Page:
How to be a considerate gifter to the young

May 18, 2015

I know how you feel. I used to be there. I was the non-parent, child-loving family friend who just wanted to bring or send something fun to my littlest friends. So I KNOW you mean well. Now being on the receiving side of gifts for young children, my perspective has changed a bit. As a person who lives outside the residence of the child in question, you have some extra power and some added responsibility. You have the power to destroy, in one generous act, months of work on behalf of said child's parents. You have the power to reinforce what said child's parents have been working toward. You have the power to destroy the day by bringing something that the child can't have, thereby inflicting a day of tantrums on everyone. So you have the responsibility of thinking carefully about your choice of gifts. Luckily though you know the parents and are able to call or text for feedback before showing up with a potential happiness-ending bomb of a gift.


To help you a little, I put together a short list of things you should at least consider not bringing OR get feedback on before just showing up with them in hand.


1. Toys or Food that contain allergens.

So many kids are so allergic to so many things that this can be daunting list. The best thing to do is check with parents so they can alert you to a potential problem. When it comes to food for children under 3, unless I know the family, and child intimately, I avoid gifting it all together. Even when I do, I always check by sending a picture of the ingredient list ahead of time. Examples of things you might not realize contain allergens are: 

         * Play dough- contains wheat which also contains gluten. For the gluten sensitive, it may not be a problem unless the child is young enough that they are likely to try to eat it.

         * Cookies- may contain wheat, milk, eggs, and nuts (tree nuts and peanuts). All increasingly common allergens.

         * Candy- may contain, wheat, milk, nuts, and artificial colors

         * Ice-pops- may contain milk, artificial colors, artificial flavors, artificial sweeteners. Also may be a choking risk depending on the child


2. Toys that are, contain or resemble weapons.

Many parents try to keep their children, especially boys, from being exposed too early to aggressive play. Mind you, not everyone does, so the parents of said child may be just fine with the water gun, glow-in-the-dark sword, pirate ship with cannon etc. But if the parents AREN'T ok with it, you put them in a position of having to make a game time decision about whether to let you subvert their attempts to keep their child playing non-aggressively or to wrestle the toy from the arms of the now screaming child while trying hard to explain why they feel it just isn't appropriate.


3. Toys that play canned music.

Personally, this one doesn't bother me but I have friends who lose their mind having to listen to canned music or sound effects from electronic toys for little ones. The worst are the kind that start and do not stop on their own. Inevitably, their child is going to turn it on and then walk away, leaving the sound to drill a hole in their parents' brains (what little is left after the sleep deprivation of the first year). This is especially maddening when they turn on 3 or more of these toys all playing music or sounds that conflict.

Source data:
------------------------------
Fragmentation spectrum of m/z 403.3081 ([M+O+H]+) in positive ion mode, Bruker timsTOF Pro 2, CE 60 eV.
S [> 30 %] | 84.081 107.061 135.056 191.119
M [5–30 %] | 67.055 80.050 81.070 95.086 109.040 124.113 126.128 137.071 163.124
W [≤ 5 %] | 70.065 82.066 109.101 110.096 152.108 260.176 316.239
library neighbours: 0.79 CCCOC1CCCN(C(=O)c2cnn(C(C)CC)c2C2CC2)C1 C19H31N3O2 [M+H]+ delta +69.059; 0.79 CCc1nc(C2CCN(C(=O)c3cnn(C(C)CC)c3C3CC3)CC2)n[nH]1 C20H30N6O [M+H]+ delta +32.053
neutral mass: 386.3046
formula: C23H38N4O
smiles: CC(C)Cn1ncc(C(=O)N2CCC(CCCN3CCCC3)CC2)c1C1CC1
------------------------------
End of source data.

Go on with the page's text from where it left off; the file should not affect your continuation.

4. Toys that are meant for older children.

Every toy that is sold has a recommended age range that the manfuacturer and their lawyers have determined is developmentally appropriate. That doesn't mean that every toy that says it's for a child ages 3+ is wrong for said child who is just turning 2. Our child grew out of mouthing toys early so we were able to allow him to play ( while supervised) with chokable toys such as regular sized legos. However, we have recieved toys that were way beyond his ability to enjoy them which generally results in the toy being broken within hours of being received. This causes emotional strife. So if it's a close call or you think the child can handle it, drop the parent a text confirming it's a good idea.


5. Toys that can destroy the house.

Paint, stickers that don't re-peel, and markers are a few that I can think of. Once again, these are things I am perfectly fine with but that I avoid giving other people. There are kinds of stickers that will not stick permanently to furniture or peel paint . There are markers and paints that only show up on special paper. This is a better idea but them it lock the parents into continually stocking special ( read expensive) paper so that their child can make art on a moment's notice. 


6. Toys that require screen time.

Many parents are trying the darndest to adhere to the AAP recommendation that children under 3 have no screen time. Personally, we just tried our best to keep it to a minimum. For parents who are attempting this very daunting task, it is incredibly stressful to have their child presented with a leap frog laptop, a set of DVDs or other such screen oriented toys. This also results in parents being put in the position of making a big deal out of taking it away or just letting the gift destroy their months of labor coming up with enough non-screen time activities to keep their child engaged while they make dinner, use the bathroom etc. So it's best to find out where the parents stand on this before making the purchase.


So I hope I've made it clear that none of these things are absolute nevers. But they are things to think carefully about...if you want to stay friends with said child's parents, that is. I hope I have helped some parent out there avoid a tantrum filled day caused by exactly the wrong gift for THEIR child. And I hope I've helped you run the "what-to-buy" gauntlet of gifting to a child.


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